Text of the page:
The title of this book is what first caught my eye. I grew up in Pittsburgh, Pennsylvania, and I attended graduate school at the University of Pittsburgh. According to her bio, Staci Troilo attended Carnegie Mellon University. Staci likely remembers that these two universities are separated by Panther Hollow. When I realized Chatham Hollow is set in western Pennsylvania, and that co-author, Mae Clair is also from Pennsylvania, I had to know more. Until I read this book, I hadn’t read anything other than blog posts by either of these two women. I always enjoyed those posts, especially the one(s) where they explained how they wrote this book together.
That’s why I bought the book, but my roots in this area quickly proved to be unimportant. By the end of the Prologue, I was hooked, and I would have been had I just arrived from Mars.
The story is complex. It takes place in two periods, separated by about 130 years, and it begins almost 100 years earlier – that is, the nexus event connecting these two stories occurred in 1793. If that sounds confusing, I can tell you, it is not. Mae and Staci wrote the story together. According to their blogs, they each took charge of one of the time periods. Daunting as that might sound, the story reads as if it was conjured up in one mind and told by one person. And make no mistake, this is an amazing story being told.
From the blurb:Read the entire blurb, and/or buy the book here.
Ward Chatham, founder of Chatham Hollow, is infamous for two things—hidden treasure and a curse upon anyone bold enough to seek it. Since his passing in 1793, no one has discovered his riches, though his legend has only grown stronger.
In 1888, charlatan Benedict Fletcher holds a séance to determine the location of Chatham’s fortune. It’s all a hoax so he can search for the gold, but he doesn’t count on two things—Victor Rowe, a true spiritualist who sees through his ruse, and Chatham’s ghost wreaking havoc on the town.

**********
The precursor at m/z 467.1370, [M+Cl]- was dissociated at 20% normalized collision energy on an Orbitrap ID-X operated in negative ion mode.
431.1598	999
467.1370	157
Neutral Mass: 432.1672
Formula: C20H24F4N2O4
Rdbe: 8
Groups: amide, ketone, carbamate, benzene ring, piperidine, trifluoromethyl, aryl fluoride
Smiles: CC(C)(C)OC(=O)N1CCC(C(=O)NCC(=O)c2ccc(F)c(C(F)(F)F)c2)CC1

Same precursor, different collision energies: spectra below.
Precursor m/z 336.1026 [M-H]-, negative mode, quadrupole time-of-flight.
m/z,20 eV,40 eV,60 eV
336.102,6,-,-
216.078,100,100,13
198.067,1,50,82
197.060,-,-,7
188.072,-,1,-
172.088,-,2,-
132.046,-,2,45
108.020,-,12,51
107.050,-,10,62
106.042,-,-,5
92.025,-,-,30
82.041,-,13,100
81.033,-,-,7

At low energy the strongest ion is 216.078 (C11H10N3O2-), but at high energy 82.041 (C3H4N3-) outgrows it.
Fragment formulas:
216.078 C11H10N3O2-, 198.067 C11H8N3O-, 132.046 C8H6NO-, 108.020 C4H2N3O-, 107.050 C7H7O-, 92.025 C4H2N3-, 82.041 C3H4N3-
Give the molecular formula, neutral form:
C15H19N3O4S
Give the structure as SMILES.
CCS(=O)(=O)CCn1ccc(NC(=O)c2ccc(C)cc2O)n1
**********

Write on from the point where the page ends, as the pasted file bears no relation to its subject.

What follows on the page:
Is this a ghost story? Yes, but it is so much more than that. The characters, the mortal characters, in the ‘here and now’ – or the ‘there and then’ – are fully developed and have lives, loves, baggage, issues, hopes, and fears just like we do. They are also tangled up in a supernatural scenario with obligations to fulfill – obligations that may get them killed.
It’s rare for me to relate well to a character in a story. I usually feel some compassion for a character that is under stress, and I can often understand, perhaps even share a character’s fear or ambition. In this book, each character is easy to relate to. I understood when characters didn’t want to do something. I understood when they forced or tried to force others to do something, and I understood when they realized what they had to do. I was drawn into this story and felt myself playing these roles. I felt myself being driven by fear, anger, concern, greed, and curiosity. These feelings kept me turning pages until way past my bedtime.
When I post these reviews in all the usual places, I will give both books five stars, and I highly recommend reading both. I have read most of Teagan’s books, and I will snag her next book, ASAP. I will soon be shopping Mae’s and Staci’s catalogs. I love it when I find new authors to follow.